The Central Bank of Nigeria (CBN) disclosed that over N190 billion has been disbursed to more than 1.1 million smallholder farmers through the Anchor Borrowers Programme.
This was revealed by the CBN Governor, Godwin Emefiele, yesterday, when he appeared before the Senate Committee on Banking, Insurance and other Financial Institutions to be screened for reappointment as Governor.
Defending his accomplishments during his first term in office, Emefiele stated the following;
“The results are there to see that as a result of our Anchor Borrowers Programme where we have disbursed over N190 billion to over 1.1 million smallholder farmers, cultivating over 1.3 million hectares of land, that we need to do more of this.”
The CBN Chief also stated that the Government’s Anchor Borrowers Programme has made it possible for the masses to access credit, generate employment and boost economic activity amongst our rural population.
“SO, WE FROM THE CENTRAL BANK OF NIGERIA FROM THE MONETARY POLICY SIDE, HAVE COME TO THE REALISATION THAT USING THE INSTRUMENTALITY OF THE ANCHOR BORROWERS PROGRAMME WHERE ACCESS TO CREDIT IS BEING PROVIDED TO OUR MASSES ALL OVER THE COUNTRY, THAT IT WILL BE A WAY TO GENERATE EMPLOYMENT AND BOOST ECONOMIC ACTIVITY AMONGST OUR RURAL POPULATION.”
Furthermore, he said that as part of the CBN‘s statutory responsibilities, it will continue to ensure that funds are available at a low interest rate, in order to guarantee easy accessibility to credit facilities by Nigerians.
An economy in distress – The CBN Governor further stated that the economy is not measuring up when compared to the other countries of the world, especially those in Asia. According to him, the level of development recorded in Nigeria over the last 50 years has been unimpressive.
“I went to one Asian country, I entered the country happy but I came out of the country sadly. Sad because I could see the level of development that this country has achieved over the last 50 years.
“And I cast my mind back and look at my country, Nigeria that what have we achieved? This is what gives me the push that at my age of 57, I saw this country when it was good.”
However, the CBN boss is optimistic that the monetary authority will do everything possible to accomplish its policy mandate.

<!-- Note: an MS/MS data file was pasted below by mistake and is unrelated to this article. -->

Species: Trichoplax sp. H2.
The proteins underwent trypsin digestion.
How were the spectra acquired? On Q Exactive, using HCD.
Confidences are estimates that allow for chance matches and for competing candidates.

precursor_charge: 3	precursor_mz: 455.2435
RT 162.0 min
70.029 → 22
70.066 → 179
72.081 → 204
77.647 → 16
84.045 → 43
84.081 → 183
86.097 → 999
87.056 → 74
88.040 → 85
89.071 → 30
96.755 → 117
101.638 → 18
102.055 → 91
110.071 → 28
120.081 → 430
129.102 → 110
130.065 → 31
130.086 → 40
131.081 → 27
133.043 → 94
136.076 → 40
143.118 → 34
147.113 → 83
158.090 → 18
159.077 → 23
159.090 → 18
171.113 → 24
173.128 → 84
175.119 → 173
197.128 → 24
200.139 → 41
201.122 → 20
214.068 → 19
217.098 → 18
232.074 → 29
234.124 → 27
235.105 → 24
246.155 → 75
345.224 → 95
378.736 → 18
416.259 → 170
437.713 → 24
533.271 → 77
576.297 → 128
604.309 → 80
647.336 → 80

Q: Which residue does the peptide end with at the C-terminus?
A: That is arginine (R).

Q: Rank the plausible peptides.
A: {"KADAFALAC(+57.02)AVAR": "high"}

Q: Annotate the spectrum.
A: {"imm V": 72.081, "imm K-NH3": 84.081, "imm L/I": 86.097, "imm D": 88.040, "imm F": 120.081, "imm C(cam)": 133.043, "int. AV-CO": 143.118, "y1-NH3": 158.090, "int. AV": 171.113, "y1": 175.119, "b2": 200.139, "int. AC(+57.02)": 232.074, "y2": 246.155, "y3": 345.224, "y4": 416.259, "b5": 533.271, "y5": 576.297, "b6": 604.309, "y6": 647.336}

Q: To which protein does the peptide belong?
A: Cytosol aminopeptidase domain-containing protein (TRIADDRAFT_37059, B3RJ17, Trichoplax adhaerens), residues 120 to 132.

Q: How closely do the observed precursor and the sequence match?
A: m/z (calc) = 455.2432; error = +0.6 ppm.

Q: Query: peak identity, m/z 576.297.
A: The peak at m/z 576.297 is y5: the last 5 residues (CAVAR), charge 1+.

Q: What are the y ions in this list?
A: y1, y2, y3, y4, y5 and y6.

“I am looking at the country today and I am saying I don’t want to say it is bad but I want to say that we have a lot of work to do; because the country has no doubt receded somewhat.
So from our side in the monetary policy, we will do everything possible to ensure that with the mandate that is bestowed on us, we will pull this country forward.”
Quick Take on ABP: The Anchor Borrowers Programme (ABP) was launched by President Muhammadu Buhari in November 2015, and was intended to create a linkage between anchor companies involved in the processing and smallholder farmers (SHFs) of the required key agricultural commodities. Other objectives include:
- Increase banks’ financing to the agricultural sector
- Reduce agricultural commodity importation and conserve external reserves
- Increase capacity utilization of agricultural firms Create a new generation of farmers/entrepreneurs and employment
- Deepen the cashless policy and financial inclusion
- Reduce the level of poverty among smallholder farmers
- Assist rural smallholder farmers to grow from subsistence to commercial production levels.
Upshots – Although many Nigerians are yet to be considered for loans under the ABP, the CBN’s Anchor Borrowers’ Programme appears to be one of the most successful programmes under the current administration. For instance, the state’s Chairman, Rice Farmers Association of Nigeria (RIFAN), Alh. Abubakar Aliyu, reportedly disclosed last week in Kano that the registered farmers were selected from the 44 Local Government Areas of the state.
“We have no fewer than 27, 000 registered farmers under in our association, who will benefit from the federal government’s anchor borrower programme this planting season. We are lucky to have been considered for the loan because many of our members have yet to repay the loans given to them in the 2017 and 2018 farming season.
“The total package of the facility is n219, 000 per farmer. Each farmer will receive fertiliser, seeds, chemicals, water pump, and cash backing for the payment of labourers”
Nairametrics had earlier reported that ABP has created not less than 2.5 million jobs across the country. Earlier in the year, the CBN reiterated its commitment to increase the funding of the ABP due to the success of the programme in the North-east. The CBN Deputy Director of Development and Finance, Mr. Edwin Ezelu, disclosed at a formal ceremony marking the repayment of the ABP loan given to the North East Commodity Association (NECAS) in Yola State.
At the event, Ezelu, reiterated the commitment of the CBN in ensuring the timely release of funds to farmers, adding that the bank’s resolve was aimed at facilitating the achievement of the federal government’s plans to boost the country’s food security and agricultural value chain.
FG yet to purchase Covid-19 vaccines – Minister of State for Health